News Press Room

How about an Amazon-like procurement model for Canadian hospitals?

- By Tim Wilson -

Healthcare’s spending crisis has been a prominent news issue in 2017. In Ontario, we heard from the financial accountability office that the province must remove $2.8 billion from health spending by 2019. Then the Ontario Chamber of Commerce published a report arguing for more efficient procurement and supply chain processes. And now, the Institute of Fiscal Studies and Democracy says the federal government has to come up with more cash.

Amidst this handwringing, there have been few specifics on how the system can save money. But one Canadian technology company, ThoughtSpeed eCommerce Ltd., has evolved its cloud-based offering to position it as a major player, driving advanced capabilities from its experience providing a SaaS-based order management system for the Canadian Pharmaceutical Distribution Network (CPDN).

CPDN is a group of 25 plus pharmaceutical companies that supply their products to over 800 hospitals in Canada.

using integrated technology and distribution services to lower drug costs.

“The innovation and efficiencies are realized through our software’s ability to consolidate orders with multiple suppliers and warehouses,” says Ken Will, ThoughtSpeed’s CEO.

“This creates significant cost savings and moves beyond pharma and into medical-surgical devices and consumables.”

The ThoughtSpeed technology could take the Canadian healthcare supply chain toward an Amazon-like model. However, despite the company’s ability to ensure custom pricing in a multi-channel, multi-supplier environment, the healthcare sector has been slow to respond, with the mainstream news focusing on the problem and not the solution.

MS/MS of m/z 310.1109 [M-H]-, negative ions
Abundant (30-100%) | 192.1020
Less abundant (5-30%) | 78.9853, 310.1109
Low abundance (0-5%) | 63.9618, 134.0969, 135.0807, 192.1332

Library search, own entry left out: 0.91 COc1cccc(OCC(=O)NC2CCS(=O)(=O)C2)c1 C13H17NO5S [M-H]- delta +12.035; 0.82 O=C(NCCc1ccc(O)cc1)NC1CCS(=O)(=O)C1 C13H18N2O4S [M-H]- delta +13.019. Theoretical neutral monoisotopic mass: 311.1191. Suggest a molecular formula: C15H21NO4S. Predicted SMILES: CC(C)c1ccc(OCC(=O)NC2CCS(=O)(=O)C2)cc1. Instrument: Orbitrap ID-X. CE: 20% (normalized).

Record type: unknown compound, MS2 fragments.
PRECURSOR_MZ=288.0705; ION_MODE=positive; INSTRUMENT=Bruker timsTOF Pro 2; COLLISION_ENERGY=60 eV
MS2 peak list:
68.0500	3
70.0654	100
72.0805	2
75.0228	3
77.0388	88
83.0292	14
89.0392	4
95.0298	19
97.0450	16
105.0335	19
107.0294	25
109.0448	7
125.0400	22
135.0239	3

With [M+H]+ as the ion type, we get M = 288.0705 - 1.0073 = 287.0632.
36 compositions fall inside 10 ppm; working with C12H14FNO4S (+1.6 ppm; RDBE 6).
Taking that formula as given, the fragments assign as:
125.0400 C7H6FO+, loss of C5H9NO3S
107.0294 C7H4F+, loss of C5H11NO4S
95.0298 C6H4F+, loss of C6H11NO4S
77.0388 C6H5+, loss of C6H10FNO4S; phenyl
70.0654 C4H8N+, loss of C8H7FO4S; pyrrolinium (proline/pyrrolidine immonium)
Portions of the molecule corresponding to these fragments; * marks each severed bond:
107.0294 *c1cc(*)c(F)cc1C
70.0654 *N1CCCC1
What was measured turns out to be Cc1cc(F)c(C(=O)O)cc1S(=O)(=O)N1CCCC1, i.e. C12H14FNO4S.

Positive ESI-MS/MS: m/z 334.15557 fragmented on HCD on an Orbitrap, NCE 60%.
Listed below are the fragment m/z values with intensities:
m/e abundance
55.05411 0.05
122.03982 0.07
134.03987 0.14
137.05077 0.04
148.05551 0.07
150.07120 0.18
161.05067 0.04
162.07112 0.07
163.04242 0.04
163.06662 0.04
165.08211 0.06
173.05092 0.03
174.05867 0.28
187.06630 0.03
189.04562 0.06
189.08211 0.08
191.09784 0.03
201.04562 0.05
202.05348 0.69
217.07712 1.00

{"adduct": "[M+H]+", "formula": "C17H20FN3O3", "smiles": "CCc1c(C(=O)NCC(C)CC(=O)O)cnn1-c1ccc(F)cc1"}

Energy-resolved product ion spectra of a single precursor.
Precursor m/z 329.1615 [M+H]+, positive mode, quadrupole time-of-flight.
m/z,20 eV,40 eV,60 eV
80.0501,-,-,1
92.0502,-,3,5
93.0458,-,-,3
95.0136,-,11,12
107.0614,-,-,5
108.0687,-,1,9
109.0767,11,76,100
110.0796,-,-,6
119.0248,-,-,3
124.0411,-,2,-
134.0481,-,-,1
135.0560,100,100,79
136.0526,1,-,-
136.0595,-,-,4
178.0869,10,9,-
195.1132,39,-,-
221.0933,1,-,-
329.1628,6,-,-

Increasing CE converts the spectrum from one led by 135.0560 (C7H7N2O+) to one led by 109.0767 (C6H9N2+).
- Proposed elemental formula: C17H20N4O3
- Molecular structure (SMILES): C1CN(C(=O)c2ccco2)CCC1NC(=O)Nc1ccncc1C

The report from the Ontario Chamber of Commerce, for example, devotes considerable space arguing for a framework for modern supply chain practices – but with few specifics on the technologies that will drive this change.

“Right now, wholesale ordering in healthcare is a black hole,” says Mike Neary, ThoughtSpeed’s VP Business De-

velopment. “But we’ve developed a system that supports one-stop shopping, with full inventory, contract and pricing visibility, which drives operational efficiencies and reduces overall costs.

It’s the Amazon model for Canadian healthcare, which allows any supplier to ship directly.”

This shift toward a consolidated, nimble, and more consumer-oriented ap-

It’s possible to move toward an Amazon-like ordering and delivery system for medications in Canada.

proach has been in the air for years, but there has been little news of a technological solution because it was assumed that Canada’s single-payer system, and its centralized funding models, tended to support traditional B2B technologies. This is certainly true of Ontario’s Shared Services organizations (SSOs).

“We bought SAP, and we coordinate Ariba for contract management,” says David E. Yundt of Plexxus, an SSO that

represents 10 hospitals in Ontario. “SAP is used for supply chain and finance, and Ariba is primarily run for contract management.

“These are complex projects – there was no way any of the hospitals could have hoped to have implemented that solution on their own,” notes Yundt. “It took us 3.5 years to get SAP running, and another year to get the data cleaned up. Only then can we leverage the advantages.”

To date, Yundt says that Plexxus’s common information technology platform, which the hospitals share for the supply chain finance function, has saved them upwards of $100 million.

That’s significant, and speaks to the advantages of having shared services organization manage a common IT system on behalf of a group of hospitals. But it remains the tip of the iceberg in terms of potential savings.

“Our experience with CPDN is a good indication of where future savings can be found,” says Will. “ThoughtSpeed can handle a range of different products, from multiple manufacturers and third party warehouses.”

This article first appeared in Canadian Healthcare Manager on, and is reprinted with permission. Read the Full Issue